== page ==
My initial motivation for giving the main character’s best friend such a big role in the story was simple—it’s nice to give your main character someone to talk to! It’s fun if they have another character constantly at their side, so you can let the two of them unpack the plot developments together. However, one thing that pretty quickly becomes clear is that Ale and Emanuela are best friends, but they don’t agree about a lot of things—or really, almost anything. They’ve grown up together, and as a result, they have a leader-follower dynamic that feels set in stone to them. It’s been that way since they were babies, and they assume it always will. But the events of the story, meaning those previous “impossible choices” I discussed above, quickly throw that relationship into a new light. It makes each of them question what sort of person their best friend is, and maybe, why they’re even friends at all.
It’s always important to me to include complicated platonic relationships in my books, and I think specifically when you’re writing for young adults, fraught and changing relationships with friends can feel very relevant. Almost everyone goes through it. Usually, it’s not because they watched their best friend do a murder and show no remorse. But that’s the fantasy genre for you!
Verene And Emanuela
That brings us to Verene- Ale is definitely NOT Emanuela’s mirror. Verene- is she any different or better than, Emanuela, really? She may believe she’s doing everything she’s doing out of a love for her people, but so is Emanuela and they both want more, it is never enough. Is it just a matter of whether the means justify the ends and does intent (or maybe deluding yourself into your intent being pure) justify your actions? Is this the hook on which their enemies-to-lovers arc will hinge?
Alessandro, as Emanuela’s best friend, is written as a direct opposite to her—almost everything she does and believes, he does and believes the reverse. Verene, her “nemesis,” is intended to be a complex sort of mirror instead. Verene is portrayed as much more traditionally heroic than Emanuela. Emanuela draws power from being feared; Verene draws it from being loved and even worshipped. Verene is genuinely sweet and caring when it comes to her people, and she really does want the best for them. However, she lives in a complicated world, and she’s more complicated than she first appears. Verene and Emanuela have different ideas of what “success” looks like, but they share a ruthless ambition when it comes to achieving their goals, which is what puts them into direct conflict.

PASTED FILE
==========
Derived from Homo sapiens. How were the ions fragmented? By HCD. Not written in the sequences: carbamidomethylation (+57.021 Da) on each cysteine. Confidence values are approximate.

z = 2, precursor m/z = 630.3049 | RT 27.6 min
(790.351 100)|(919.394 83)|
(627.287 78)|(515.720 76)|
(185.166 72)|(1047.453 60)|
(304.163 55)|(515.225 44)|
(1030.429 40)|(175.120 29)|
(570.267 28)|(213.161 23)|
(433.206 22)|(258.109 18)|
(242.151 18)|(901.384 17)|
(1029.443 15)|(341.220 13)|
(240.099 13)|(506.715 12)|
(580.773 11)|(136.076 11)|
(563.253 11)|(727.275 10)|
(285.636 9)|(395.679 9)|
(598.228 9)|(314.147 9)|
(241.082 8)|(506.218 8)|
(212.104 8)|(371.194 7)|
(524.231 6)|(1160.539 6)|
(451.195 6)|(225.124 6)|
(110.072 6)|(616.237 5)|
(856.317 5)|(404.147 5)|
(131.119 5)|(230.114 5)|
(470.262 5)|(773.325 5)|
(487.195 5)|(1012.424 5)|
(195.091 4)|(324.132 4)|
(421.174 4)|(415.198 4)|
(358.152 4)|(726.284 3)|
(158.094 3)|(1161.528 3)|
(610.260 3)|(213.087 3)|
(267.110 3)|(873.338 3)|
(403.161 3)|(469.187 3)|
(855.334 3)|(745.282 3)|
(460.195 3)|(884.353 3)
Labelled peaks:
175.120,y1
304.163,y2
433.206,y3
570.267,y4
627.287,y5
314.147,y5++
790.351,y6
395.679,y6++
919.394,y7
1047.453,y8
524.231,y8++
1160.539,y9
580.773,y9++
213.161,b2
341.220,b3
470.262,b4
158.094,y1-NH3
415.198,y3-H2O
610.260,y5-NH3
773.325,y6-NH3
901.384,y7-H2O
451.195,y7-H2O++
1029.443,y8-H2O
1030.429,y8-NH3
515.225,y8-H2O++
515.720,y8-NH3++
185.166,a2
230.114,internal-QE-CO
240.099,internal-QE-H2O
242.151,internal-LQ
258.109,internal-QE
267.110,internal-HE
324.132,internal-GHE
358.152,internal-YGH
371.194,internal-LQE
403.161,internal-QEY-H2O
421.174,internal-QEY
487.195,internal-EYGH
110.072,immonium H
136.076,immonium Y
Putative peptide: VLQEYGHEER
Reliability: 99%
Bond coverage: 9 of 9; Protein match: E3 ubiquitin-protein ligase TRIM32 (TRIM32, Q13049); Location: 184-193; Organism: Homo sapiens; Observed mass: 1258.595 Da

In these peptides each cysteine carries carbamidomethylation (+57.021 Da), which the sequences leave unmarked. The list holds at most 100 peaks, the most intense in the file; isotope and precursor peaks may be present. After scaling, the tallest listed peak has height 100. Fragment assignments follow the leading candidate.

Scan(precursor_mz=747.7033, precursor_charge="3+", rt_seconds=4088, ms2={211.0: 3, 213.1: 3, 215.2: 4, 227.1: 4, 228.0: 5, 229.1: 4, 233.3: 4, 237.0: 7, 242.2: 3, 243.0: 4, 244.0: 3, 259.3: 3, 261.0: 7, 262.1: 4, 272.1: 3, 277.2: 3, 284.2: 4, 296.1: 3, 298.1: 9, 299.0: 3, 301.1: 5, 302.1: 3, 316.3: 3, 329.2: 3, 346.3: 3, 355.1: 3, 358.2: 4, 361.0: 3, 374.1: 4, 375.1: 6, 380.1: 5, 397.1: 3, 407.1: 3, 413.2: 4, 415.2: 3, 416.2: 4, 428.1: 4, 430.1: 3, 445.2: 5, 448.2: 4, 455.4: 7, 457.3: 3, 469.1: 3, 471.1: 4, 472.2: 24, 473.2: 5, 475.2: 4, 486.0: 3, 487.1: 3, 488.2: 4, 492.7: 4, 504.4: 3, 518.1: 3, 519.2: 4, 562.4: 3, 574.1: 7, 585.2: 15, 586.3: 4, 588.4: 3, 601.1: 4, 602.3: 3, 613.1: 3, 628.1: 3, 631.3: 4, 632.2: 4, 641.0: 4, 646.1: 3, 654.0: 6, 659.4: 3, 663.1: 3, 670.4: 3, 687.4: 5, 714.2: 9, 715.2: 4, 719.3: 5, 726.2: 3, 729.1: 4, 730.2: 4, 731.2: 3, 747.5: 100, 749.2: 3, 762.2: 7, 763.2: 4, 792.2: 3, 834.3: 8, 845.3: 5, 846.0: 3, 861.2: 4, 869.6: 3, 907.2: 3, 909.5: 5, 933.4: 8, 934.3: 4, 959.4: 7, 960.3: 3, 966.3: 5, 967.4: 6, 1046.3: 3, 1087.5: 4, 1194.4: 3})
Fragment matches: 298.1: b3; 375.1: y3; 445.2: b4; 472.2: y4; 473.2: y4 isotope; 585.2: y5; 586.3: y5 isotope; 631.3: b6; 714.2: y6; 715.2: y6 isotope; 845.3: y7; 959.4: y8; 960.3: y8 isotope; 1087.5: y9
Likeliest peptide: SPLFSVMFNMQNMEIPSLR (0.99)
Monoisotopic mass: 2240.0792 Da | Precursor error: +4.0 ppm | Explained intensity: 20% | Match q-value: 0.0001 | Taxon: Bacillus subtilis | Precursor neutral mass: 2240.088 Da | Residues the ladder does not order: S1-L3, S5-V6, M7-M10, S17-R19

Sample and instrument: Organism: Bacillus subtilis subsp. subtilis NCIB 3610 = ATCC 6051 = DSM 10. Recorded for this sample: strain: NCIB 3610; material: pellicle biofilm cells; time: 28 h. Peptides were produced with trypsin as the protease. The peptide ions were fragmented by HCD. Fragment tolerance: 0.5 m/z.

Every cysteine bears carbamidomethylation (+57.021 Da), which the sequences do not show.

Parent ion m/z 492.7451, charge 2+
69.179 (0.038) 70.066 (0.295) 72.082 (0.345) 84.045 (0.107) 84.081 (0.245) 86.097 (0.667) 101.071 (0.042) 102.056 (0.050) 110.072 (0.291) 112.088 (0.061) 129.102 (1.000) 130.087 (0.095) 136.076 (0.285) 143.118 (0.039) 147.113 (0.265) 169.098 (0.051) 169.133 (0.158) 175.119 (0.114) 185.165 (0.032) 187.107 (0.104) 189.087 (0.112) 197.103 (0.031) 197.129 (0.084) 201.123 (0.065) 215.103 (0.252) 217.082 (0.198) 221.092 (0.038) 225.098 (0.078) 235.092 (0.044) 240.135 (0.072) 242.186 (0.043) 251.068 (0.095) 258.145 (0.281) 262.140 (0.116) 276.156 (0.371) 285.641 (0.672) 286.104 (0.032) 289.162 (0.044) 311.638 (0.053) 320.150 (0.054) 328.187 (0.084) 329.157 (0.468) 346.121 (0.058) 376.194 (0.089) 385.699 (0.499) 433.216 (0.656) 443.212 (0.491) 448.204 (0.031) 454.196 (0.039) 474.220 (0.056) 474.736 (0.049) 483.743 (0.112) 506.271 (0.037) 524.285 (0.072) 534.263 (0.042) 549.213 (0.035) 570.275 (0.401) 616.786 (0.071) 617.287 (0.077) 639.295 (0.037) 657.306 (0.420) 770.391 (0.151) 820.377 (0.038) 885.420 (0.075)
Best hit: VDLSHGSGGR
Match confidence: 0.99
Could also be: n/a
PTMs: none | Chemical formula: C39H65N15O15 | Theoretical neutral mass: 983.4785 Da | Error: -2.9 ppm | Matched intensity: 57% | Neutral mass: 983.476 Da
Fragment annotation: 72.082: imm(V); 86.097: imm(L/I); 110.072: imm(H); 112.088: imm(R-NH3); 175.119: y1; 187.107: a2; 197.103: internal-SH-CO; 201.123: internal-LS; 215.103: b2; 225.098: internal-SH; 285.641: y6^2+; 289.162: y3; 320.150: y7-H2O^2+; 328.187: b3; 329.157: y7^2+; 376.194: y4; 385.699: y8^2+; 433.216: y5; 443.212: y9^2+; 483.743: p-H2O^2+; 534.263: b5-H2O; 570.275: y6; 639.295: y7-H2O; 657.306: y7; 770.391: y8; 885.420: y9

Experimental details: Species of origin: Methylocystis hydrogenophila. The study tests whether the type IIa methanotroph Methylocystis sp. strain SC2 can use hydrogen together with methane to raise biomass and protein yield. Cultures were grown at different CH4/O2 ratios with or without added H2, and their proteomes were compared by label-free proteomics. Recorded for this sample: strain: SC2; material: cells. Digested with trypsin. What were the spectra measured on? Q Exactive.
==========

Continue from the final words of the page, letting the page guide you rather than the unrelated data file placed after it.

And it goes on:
One idea that really interested me when writing Verene was a common trope seen in fiction wherein the hero won’t kill or do really bad things to the villain because “then that would make me just as bad.” The natural follow-up question to this, in my mind, is, “but I thought we all agreed this villain needs to go, so if you won’t get rid of them, who will?” Verene is a character who does genuine good, but let’s just say she’s also the sort of character who would ask that follow-up question, too.
Another thing Verene and Emanuela have in common is what I discussed in my first answer—they have very strong senses of who they are and intense beliefs about what they are meant to be doing. A lot of the fun of Verene’s character comes from interrogating those beliefs and figuring out where they come from. Why is she almost obsessive about being seen not just as a heroic girl, but a saint with endlessly wonderful powers? We definitely get some hints about this in book one, but of course, there will be more in book two!
Beyond The Ruby Veil – Packed Into 288 Pages
The amount of content, plot progression, and just overall storytelling that you accomplish in 288 pages is astonishing. It is more than I’ve seen accomplished in books twice that size. Not to mention the character backgrounds, world-building, magic system. I mean christ on a crouton lady. It is like you called out an adult fantasy and dropped a gauntlet on the length of their books. Not to mention that it is the first book in a series. Each book in a series has something it has to accomplish. The first book has to set a foundation, it is expected to move a bit slower, checkmark the set-up the rest of the series. You did all that and actually, have story arcs take off that isn’t expected until book 2. HOW IN THE DEVIL IN THE BLUE DRESS DID YOU EVEN?!